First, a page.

When we started to look into the history of tonic, our research took us to the British Library, where we learned that quinine, the core ingredient in tonic water, comes from the bark of the cinchona tree, colloquially referred to as the fever tree. Tonic water was invented as a way of getting a dose of quinine into British troops stationed in colonies all around the world in the 1820s. It was the only way of warding off malaria. Quinine is incredibly bitter, so the army would add sugar and water to literally help the medicine go down, hence creating the first Indian Tonic Water. The troops always had a ration of gin, so then they added gin to their tonic, and hence the G&T was born. The name is a nod to the importance of the fever tree.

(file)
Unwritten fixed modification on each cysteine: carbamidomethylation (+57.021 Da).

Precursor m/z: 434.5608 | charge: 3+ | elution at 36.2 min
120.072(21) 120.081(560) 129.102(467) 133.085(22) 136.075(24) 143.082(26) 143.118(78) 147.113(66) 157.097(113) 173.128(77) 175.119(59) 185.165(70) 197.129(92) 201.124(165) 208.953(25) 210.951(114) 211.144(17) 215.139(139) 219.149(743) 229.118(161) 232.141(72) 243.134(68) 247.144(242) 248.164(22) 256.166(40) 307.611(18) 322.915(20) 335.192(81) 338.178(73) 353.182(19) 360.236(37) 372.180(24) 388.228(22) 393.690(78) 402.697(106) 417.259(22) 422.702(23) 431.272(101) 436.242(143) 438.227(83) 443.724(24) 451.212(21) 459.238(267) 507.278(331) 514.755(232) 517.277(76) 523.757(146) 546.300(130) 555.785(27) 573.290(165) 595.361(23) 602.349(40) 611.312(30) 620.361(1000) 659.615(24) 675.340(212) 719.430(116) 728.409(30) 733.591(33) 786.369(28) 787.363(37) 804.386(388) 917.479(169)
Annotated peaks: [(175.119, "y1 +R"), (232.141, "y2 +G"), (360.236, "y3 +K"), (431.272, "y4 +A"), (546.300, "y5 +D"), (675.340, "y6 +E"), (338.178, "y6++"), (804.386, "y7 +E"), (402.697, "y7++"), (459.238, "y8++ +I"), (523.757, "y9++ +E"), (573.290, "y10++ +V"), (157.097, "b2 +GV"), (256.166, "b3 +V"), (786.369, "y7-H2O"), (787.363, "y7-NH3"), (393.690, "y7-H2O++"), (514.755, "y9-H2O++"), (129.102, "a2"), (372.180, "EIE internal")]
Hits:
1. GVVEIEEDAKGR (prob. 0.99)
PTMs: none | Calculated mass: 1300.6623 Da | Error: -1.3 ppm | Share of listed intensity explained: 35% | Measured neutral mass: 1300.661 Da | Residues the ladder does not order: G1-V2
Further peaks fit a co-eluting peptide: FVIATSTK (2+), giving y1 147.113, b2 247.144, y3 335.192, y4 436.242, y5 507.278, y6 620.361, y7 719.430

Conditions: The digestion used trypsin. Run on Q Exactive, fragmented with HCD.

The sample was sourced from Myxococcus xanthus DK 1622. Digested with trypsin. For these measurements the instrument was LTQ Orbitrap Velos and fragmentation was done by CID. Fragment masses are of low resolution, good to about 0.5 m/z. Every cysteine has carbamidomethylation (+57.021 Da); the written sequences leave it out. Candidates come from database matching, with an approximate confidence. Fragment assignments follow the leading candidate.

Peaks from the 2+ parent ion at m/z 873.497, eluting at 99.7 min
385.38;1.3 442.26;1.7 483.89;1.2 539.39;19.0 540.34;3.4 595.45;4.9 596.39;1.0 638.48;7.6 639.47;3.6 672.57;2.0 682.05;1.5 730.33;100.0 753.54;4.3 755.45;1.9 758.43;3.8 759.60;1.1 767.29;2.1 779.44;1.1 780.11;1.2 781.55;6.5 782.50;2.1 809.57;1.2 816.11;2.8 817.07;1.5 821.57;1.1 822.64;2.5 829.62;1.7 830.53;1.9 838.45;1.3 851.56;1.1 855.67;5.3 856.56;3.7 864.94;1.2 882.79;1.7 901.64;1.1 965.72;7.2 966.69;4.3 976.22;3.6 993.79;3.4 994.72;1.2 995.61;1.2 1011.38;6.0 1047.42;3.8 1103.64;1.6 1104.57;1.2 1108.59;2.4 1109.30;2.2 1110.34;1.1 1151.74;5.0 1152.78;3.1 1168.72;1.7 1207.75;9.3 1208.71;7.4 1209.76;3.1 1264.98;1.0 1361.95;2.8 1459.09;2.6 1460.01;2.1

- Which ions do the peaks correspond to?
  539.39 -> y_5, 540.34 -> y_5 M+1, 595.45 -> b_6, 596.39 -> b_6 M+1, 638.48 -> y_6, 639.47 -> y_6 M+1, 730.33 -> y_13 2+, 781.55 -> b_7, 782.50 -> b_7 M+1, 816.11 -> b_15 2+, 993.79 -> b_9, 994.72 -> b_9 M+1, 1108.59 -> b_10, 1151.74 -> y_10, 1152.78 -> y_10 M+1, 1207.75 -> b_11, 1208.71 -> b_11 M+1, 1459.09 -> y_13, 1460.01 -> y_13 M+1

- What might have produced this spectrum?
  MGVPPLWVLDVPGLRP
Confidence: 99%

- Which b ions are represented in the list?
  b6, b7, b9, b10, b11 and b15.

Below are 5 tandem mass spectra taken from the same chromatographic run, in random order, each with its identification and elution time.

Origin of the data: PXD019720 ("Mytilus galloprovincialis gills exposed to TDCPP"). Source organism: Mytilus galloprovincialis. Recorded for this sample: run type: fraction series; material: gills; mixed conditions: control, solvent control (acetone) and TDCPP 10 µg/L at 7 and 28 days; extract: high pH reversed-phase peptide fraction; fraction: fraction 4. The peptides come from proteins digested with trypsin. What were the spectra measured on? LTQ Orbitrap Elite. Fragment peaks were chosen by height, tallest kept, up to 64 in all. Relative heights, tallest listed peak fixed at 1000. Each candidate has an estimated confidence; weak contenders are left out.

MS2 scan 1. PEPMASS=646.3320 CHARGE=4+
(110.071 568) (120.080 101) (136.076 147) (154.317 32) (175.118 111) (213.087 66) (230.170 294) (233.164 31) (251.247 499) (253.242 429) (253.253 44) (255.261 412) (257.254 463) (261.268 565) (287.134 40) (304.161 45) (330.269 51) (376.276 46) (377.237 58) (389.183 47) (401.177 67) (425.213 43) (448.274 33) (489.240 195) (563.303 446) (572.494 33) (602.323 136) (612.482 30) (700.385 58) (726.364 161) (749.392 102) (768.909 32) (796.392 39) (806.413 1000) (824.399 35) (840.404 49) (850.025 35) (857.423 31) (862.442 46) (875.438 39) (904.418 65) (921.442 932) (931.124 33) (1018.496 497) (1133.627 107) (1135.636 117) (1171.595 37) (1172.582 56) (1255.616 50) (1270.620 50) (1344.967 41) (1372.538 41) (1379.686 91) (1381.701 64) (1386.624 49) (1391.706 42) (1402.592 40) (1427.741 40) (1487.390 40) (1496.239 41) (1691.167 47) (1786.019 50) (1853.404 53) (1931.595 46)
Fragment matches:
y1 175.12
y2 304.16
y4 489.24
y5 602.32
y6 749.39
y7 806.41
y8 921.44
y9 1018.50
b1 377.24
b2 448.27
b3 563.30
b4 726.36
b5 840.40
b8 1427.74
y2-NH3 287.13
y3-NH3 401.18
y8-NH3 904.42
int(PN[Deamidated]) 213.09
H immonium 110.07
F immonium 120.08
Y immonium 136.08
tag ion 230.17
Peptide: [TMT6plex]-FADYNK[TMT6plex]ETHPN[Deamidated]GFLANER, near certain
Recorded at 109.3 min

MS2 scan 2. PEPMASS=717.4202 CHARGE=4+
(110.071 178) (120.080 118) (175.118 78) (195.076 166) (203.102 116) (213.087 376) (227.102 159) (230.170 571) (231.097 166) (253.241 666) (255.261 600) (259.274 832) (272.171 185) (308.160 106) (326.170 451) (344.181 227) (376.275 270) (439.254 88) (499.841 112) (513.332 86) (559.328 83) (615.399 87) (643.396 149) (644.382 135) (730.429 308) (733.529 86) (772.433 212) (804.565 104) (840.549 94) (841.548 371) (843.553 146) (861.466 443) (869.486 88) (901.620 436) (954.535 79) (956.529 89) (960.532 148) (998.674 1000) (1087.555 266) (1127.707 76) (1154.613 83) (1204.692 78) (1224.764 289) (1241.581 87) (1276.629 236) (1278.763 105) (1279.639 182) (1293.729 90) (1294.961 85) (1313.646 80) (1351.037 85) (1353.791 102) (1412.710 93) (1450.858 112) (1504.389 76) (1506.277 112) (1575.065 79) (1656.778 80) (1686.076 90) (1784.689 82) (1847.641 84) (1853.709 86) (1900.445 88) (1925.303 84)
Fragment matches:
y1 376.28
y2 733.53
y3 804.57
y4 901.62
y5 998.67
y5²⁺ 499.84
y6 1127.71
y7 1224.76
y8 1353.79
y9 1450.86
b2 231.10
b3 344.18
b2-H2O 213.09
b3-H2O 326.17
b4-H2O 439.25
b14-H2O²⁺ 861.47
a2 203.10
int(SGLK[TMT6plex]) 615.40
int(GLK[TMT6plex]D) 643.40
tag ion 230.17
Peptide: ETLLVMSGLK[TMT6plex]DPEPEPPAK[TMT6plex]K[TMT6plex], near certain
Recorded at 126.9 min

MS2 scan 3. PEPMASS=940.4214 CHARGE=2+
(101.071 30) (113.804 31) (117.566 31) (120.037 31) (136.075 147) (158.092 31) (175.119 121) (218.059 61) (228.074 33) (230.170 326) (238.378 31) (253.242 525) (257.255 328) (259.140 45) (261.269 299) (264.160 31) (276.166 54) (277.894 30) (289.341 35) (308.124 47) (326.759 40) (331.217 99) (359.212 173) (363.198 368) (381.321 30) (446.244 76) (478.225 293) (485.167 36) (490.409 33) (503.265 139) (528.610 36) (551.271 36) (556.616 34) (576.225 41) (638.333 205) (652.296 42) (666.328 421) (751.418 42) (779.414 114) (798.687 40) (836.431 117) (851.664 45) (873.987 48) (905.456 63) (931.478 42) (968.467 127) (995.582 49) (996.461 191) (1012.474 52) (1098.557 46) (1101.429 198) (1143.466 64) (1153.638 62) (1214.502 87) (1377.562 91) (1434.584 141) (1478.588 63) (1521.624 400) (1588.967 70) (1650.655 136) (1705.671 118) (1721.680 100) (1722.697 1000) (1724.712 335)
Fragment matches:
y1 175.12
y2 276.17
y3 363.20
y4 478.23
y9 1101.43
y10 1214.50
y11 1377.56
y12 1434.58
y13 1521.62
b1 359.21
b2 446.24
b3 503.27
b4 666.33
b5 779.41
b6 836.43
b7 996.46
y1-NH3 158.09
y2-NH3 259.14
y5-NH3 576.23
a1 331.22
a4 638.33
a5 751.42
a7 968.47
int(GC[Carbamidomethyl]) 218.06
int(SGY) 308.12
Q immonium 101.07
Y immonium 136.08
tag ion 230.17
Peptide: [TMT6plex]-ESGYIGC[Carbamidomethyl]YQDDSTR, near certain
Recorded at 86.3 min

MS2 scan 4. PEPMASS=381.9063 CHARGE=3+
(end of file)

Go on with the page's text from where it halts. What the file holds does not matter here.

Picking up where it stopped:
3. Fever Tree tonic is available in 74 countries — how hard was it to get the product so well-regarded that it could be distributed on a global level?

We realised how important it was to get the endorsement from the trade. Without budgets for large advertising campaigns, we approached our marketing very differently to the large brands. We engaged with the bartenders, the gatekeepers to the all-important hotel, bar and restaurant business, and the chefs – people with real consumer influence. This is a great way of building a reputation, prestige and word of mouth but involved a lot of shoe leather!